The roll-out by Jabhat al-Nusra of its new brand would have been laugh-out-loud funny if there was a place for humor when dealing with the al-Qaeda affiliate and its bloody record in Syria and worldwide. Ahmed Hassan Abu al-Khayr, the deputy to al-Qaeda leader Ayman al-Zawahri, announced that Zawahri had ordered the split “for the good of Islam and the Muslims.” Soon after, Al Jazeera television treated us to the smiling face of Jabhat al-Nusra leader Abu Mohammed al-Jolani, who reassured viewers that the terrorist group is not giving up any of its core beliefs and still reveres Osama bin Laden, and that the shift was a means to remove the "pretext" for the United States and Russia to conduct joint airstrikes.

The message should now be sent to Jabhat al-Nusra’s collaborators in Syria, including and especially Ahrar al-Sham, a front-and-center ally of Jabhat al-Nusra in northern Syria, that nobody is buying the switch and there is no reprieve. Those regional powers that continue to back Ahrar al-Sham and other Jabhat al-Nusra collaborators should be told, unambiguously, that the game is up. The Aleppo Conquest coalition organizations working with Jabhat al-Nusra, as documented in the Amnesty International report, are practitioners of an ideology and governance that is barely distinguishable from the Islamic State (IS). These armed groups therefore should not be characterized as “rebels” or “opposition.” As Raqqa may soon be "liberated" from IS, east Aleppo may soon be "liberated" as well from this al-Qaeda-led coalition.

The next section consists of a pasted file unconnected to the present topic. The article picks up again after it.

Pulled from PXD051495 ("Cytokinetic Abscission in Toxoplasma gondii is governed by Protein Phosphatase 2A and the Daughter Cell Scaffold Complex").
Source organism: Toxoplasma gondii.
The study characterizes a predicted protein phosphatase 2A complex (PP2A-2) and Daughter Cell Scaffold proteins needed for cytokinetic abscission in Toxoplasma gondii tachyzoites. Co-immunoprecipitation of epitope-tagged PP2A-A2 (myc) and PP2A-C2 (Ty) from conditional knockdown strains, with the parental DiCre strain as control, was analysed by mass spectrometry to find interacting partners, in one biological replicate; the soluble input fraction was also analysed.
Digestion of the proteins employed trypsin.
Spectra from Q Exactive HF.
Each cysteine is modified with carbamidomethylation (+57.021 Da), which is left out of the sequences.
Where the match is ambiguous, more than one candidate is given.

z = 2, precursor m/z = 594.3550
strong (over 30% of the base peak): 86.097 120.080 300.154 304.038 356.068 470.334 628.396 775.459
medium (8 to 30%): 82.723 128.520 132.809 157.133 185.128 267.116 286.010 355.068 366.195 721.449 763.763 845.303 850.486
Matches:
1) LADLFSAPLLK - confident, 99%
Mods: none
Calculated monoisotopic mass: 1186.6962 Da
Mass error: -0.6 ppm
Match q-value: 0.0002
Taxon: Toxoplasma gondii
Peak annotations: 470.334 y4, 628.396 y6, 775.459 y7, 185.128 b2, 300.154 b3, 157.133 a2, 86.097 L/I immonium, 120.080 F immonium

The Obama administration should take Jabhat al-Nusra’s move as further validation of its Syria policy. US Secretary of State John Kerry has shaken off the misguided and muddled rationales of the "dissent" crowd to forge ahead with US-Russian negotiations; to keep the focus on the terrorist threat to the United States and its allies, which is growing; to try to kick-start political talks between the Syrian government and opposition parties; and to provide as much humanitarian relief as possible.